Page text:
It has been a creative time to replicate in-person therapy through a virtual setting. Before a teletherapy appointment, I email my clients with a few tips to clone, the best as possible, our in-person therapy sessions.
- Find a quiet, clean, organized, and private space removed from distractions. Perhaps your bedroom, bathroom, and even your car.
- Get dressed as if you were coming in person.
- Inform everyone you will be unavailable and do not disturb.
- Take your materials or items you would typically bring, like paper, pen, water.
- Do not multi-task. Focus on your therapist and eliminate any outside distractions; television, phone, tablets, music, pet, etc.
- Focus with direct eye contact on the therapist
- For the utmost privacy, use headphones/earbuds
Besides staging your environment, some therapeutic approaches require physical resources, such as worksheets and handouts frequently used in therapeutic development. They are great tools for visual learners. There are new platforms, like TheraPlatform, that allow screen sharing in a real-time virtual session. The patient can draw, type, and annotate on the worksheet. TheraPlatform can show PDFs and videos during the virtual session through screen sharing.
Therapists worldwide have become innovative to create compatible settings for their patients to get the most out of their treatment.
If you could design the perfect Telehealth feature or system to help your patients, what would it be?
Ahhh, great question! The ideal Telehealth system for teletherapy purposes would include text or email reminders; 24 hours and 15 minutes before the appointment. Confirmation texts. A platform that allows the patient to choose a virtual background for me. Options would include a peaceful scene or maybe the ocean, beach, flowers, rainbows — something serene. I love to use imagery techniques during my sessions. The patient can choose a video clip of a place they would love to travel or have visited that they loved so much. A destination that brings joy, adding soothing music in the background. The patient would use the video to decompress using deep breathing techniques to go into a mindful state at the start of the session.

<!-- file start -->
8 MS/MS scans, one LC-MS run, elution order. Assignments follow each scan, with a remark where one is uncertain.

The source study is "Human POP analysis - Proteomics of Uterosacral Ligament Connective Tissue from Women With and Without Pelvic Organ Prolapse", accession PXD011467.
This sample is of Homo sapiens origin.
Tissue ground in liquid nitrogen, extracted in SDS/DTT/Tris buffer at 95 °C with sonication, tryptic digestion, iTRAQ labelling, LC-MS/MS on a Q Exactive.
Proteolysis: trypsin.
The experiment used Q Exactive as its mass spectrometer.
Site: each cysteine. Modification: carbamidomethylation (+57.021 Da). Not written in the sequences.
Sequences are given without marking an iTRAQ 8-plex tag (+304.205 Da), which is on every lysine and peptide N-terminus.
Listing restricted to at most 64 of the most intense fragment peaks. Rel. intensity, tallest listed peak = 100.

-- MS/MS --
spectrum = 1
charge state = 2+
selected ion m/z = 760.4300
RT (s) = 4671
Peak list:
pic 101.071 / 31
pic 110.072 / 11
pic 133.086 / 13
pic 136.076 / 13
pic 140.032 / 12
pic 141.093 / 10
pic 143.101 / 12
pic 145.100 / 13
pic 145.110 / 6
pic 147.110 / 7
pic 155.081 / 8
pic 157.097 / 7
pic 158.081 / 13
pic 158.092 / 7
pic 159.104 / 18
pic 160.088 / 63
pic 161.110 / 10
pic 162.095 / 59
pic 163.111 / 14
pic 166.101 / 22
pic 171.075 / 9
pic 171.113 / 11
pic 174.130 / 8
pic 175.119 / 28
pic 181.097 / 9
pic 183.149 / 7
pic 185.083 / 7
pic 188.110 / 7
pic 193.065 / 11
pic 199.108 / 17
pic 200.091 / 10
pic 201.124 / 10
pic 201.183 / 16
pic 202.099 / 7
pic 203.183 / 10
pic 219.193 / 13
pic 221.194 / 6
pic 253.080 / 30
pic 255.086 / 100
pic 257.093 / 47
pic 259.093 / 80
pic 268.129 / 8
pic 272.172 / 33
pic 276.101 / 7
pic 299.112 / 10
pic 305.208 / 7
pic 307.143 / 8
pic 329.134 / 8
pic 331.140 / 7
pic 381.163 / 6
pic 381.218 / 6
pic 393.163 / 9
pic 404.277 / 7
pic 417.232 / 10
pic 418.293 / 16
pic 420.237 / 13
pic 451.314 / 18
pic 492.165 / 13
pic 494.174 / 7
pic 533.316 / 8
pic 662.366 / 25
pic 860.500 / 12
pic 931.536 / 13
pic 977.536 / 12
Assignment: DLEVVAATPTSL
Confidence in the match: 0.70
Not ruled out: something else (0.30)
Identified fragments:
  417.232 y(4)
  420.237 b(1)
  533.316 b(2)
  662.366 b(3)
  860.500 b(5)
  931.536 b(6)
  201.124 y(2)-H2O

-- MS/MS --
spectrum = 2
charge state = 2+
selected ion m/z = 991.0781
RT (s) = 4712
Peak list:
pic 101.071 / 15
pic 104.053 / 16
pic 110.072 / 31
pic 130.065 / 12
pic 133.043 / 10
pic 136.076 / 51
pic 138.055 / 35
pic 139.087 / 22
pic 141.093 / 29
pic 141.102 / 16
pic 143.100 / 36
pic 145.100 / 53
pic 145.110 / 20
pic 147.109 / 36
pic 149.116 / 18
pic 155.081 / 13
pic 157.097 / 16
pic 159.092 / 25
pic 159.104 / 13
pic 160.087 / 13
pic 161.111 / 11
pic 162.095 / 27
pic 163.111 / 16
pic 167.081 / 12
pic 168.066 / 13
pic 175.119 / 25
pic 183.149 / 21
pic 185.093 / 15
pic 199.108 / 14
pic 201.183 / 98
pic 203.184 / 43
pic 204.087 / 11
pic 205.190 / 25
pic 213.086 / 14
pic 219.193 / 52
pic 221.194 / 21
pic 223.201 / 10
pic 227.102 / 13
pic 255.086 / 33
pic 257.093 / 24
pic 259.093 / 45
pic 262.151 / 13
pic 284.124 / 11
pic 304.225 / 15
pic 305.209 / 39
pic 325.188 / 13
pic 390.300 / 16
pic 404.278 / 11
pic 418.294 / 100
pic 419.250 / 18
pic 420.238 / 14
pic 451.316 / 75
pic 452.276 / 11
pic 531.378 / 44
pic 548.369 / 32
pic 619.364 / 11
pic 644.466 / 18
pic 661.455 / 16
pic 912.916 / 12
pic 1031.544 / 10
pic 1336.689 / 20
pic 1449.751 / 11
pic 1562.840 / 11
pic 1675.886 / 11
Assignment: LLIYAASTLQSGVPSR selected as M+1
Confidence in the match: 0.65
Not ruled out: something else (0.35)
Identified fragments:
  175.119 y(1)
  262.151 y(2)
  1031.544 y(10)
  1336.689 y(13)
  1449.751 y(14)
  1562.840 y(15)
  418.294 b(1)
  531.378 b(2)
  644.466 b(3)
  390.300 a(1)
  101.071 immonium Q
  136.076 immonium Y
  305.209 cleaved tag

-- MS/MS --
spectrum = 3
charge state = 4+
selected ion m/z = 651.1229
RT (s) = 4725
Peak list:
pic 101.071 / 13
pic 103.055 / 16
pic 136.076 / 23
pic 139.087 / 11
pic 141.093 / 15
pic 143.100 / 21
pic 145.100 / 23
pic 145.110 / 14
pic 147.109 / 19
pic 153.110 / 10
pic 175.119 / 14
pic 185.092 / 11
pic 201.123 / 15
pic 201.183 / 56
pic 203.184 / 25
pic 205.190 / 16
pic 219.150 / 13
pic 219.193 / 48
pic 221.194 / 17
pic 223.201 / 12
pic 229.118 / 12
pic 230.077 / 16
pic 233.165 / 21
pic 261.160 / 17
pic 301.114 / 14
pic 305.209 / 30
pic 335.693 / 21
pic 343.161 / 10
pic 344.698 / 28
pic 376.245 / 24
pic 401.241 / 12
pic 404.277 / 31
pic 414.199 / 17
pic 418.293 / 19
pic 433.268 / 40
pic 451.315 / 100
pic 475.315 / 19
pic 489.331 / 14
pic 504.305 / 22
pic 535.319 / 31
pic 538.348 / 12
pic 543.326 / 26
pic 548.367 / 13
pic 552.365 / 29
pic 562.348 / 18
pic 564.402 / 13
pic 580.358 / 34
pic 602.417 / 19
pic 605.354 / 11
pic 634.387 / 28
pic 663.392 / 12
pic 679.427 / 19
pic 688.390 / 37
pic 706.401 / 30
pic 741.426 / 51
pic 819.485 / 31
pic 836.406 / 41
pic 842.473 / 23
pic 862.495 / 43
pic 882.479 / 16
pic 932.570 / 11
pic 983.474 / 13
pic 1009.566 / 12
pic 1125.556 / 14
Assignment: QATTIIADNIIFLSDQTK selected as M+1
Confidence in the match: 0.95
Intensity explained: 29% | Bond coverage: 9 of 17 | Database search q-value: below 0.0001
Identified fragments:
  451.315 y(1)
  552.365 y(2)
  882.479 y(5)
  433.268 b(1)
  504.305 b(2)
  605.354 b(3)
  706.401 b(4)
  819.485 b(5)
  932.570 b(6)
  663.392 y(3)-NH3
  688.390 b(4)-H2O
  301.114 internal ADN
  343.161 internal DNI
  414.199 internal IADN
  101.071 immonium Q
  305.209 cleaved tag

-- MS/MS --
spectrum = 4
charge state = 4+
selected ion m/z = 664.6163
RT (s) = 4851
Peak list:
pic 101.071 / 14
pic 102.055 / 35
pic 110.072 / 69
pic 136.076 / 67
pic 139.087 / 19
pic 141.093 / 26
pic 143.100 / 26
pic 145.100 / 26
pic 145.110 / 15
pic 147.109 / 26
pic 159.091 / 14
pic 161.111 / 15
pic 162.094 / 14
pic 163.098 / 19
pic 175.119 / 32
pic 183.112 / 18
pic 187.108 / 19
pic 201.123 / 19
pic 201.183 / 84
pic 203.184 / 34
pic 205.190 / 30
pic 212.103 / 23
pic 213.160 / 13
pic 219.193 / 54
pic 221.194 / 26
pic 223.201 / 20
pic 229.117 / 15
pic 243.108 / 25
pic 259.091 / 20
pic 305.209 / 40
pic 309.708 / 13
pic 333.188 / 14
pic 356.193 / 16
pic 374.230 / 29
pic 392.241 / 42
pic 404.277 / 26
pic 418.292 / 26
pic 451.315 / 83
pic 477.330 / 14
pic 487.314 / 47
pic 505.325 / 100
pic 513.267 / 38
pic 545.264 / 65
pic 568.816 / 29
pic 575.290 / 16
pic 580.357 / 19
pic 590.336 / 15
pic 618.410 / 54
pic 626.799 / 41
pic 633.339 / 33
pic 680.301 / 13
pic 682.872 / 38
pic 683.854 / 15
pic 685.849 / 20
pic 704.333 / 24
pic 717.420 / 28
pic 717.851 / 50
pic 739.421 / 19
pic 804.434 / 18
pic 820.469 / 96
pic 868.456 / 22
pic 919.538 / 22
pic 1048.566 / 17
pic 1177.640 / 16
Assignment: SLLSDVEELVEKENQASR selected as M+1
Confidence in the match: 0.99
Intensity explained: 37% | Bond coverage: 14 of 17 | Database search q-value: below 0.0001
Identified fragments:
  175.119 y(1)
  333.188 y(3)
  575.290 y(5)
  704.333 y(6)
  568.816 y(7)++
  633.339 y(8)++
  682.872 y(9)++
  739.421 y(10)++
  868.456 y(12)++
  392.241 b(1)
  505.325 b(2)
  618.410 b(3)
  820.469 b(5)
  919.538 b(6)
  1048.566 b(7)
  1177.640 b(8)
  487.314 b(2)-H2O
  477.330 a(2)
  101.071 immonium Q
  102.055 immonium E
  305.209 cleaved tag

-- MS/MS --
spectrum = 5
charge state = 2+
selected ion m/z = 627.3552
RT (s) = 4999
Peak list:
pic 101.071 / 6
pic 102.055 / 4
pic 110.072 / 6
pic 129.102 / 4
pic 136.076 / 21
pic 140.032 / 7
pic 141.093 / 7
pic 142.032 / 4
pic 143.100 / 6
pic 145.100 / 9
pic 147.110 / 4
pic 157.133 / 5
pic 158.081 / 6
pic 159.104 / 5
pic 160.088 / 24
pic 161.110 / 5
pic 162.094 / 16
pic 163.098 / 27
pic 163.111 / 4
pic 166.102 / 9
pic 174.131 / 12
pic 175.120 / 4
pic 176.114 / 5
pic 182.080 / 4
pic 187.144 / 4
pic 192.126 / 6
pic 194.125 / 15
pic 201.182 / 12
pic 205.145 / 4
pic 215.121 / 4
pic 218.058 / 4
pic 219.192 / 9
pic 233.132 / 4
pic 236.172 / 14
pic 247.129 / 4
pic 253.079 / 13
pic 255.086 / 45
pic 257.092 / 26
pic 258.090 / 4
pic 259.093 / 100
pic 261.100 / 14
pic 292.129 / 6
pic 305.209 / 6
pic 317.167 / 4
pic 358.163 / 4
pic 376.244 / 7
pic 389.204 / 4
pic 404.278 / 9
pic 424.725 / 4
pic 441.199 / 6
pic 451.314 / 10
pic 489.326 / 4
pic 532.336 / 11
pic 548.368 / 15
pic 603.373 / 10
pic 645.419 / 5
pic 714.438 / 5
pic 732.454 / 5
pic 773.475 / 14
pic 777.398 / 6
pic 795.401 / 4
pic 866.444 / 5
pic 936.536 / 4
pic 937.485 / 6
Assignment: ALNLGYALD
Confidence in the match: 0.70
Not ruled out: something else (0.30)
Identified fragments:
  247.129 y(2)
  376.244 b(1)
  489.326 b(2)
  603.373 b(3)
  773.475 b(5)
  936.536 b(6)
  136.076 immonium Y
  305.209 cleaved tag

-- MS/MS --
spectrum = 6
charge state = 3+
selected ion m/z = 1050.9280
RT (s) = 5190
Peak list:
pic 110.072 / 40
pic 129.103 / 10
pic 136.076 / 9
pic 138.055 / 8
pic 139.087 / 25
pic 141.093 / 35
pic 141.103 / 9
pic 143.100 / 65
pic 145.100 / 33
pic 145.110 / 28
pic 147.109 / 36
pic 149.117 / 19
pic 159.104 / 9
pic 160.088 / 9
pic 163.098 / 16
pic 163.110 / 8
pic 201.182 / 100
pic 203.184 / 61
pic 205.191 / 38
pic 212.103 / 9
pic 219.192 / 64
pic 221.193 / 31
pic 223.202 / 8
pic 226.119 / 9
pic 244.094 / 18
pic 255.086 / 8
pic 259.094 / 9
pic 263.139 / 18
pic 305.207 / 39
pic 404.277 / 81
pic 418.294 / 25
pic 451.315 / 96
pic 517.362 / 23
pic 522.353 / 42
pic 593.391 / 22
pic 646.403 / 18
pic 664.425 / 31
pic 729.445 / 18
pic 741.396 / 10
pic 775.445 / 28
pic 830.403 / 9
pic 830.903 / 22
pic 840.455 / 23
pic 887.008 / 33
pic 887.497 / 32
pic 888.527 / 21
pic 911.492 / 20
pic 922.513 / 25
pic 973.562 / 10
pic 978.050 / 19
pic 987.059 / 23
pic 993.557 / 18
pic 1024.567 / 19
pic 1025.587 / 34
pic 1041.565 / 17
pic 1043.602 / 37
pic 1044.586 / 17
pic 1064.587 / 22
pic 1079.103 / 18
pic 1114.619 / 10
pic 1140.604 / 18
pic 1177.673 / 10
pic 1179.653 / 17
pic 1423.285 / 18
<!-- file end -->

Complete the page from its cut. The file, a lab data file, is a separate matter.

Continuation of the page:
Are there things that you wish patients knew in order to make sure they are getting the best results even though they are not actually in the office?
The beginning phases of teletherapy were cumbersome. Many kinks needed to unraveling between my patient and me. It was a trial-and-error process. Teletherapy wasn’t standard practice for me. My colleagues and I quickly found the appropriate video platform with HIPPA compliance standards, proper state licensing for video conferencing, and multipole capabilities.
For me, being organized is essential. I felt a bit overwhelmed having my patients established before their session. After a couple of weeks in, I created an email to my clients to prepare for their teletherapy. First, make sure their environment is private, comfortable, removed from any distractions. Secondly, ensure their internet connection is solid and stable. Thirdly, make sure their electronic device and web browser are compatible with the virtual platform I was using. After implementing these three things, my sessions were seamless if there was only a template to be issued in the early stages of development.